First, we examine the record evidence as to the relationship between AT&T and SWBTC. According to an affidavit submitted in opposition to defendant's motion, SWBTC "is commonly referred to as 'AT&T' and does business under the trade name of 'AT&T', with underlying services provided by the applicable AT&T affiliate." We find no record evidence disputing this assertion, but note that the County persists in suggesting that AT&T, Inc. is a different entity; this appears to be true, but the latter was never listed or identified as having any involvement in this claim. Bottom line: The record corroborates that the entity identified in the formal notice of claim is the same company who ultimately brought suit against the County. There was no danger of multiple claimants or exposure to erroneous payment.
Second, we consider the district court's express finding that 7 months before the formal notice was served, the County received the bill for damages to "SBC Southwest Region Facilities." This finding is not challenged on appeal, and we find record evidence to support it. Of material significance is that any reasonable comparison between this bill and the subsequent formal notice would clearly reveal that they were related to the same incident. There is a complete match of claim numbers, date, location, description, and amount claimed. And most importantly, the bill demonstrated that there was no difference between the corporate nomenclatures; the bill is printed on AT&T letterhead and asks for remittance to AT&T, but lists the claim number with a predicate of SWBT, the damaged property as "SBC Southwest Region Facilities," and the address for remittance as "One SBC Center."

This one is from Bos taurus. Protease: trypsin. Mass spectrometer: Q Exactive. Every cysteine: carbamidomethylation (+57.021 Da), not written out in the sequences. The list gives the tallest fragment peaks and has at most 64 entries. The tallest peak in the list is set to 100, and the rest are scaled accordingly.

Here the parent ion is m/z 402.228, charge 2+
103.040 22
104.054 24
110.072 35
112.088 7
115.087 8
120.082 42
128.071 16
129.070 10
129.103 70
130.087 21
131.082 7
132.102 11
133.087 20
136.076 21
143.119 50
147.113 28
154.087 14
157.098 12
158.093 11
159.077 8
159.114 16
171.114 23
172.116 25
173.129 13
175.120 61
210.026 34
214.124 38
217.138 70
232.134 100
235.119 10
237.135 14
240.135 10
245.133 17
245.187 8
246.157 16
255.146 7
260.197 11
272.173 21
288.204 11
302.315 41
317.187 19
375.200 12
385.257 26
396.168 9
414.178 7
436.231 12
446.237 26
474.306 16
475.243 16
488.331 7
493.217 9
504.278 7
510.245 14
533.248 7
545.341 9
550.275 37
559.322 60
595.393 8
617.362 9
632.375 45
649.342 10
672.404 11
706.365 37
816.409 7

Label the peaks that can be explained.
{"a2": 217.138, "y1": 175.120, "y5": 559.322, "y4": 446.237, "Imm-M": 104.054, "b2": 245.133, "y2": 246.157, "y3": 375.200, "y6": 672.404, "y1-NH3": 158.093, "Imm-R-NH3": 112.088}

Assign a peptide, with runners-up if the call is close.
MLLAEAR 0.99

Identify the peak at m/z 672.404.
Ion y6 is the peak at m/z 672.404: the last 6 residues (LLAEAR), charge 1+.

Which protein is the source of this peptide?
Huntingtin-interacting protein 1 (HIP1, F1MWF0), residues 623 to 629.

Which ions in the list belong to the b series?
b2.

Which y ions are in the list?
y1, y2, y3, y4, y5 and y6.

Finally, the County has not challenged any other aspect of the formal notice. From our review of the notice, we conclude that it appears to comply with all other statutory prerequisites. In fact, had there been any question about the identity of the claimant, the notice provided no fewer than six different contacts, including phone numbers, e-mail addresses, and postal addresses.
The record fails to suggest that the County was unable to understand this claim or to investigate its basis. After having received both the bill for damages and the formal notice, there can be no question that the purpose of the statute was served by the notice, despite its identification of the claimant as AT&T, the trade name of the corporate claimant.
For all these reasons, we conclude and hold that the district court did not err in refusing to dismiss the action. There was substantial compliance with K.S.A. 2008 Supp. 12-105b(d) and the action should proceed.
Affirmed and remanded with directions for further proceedings.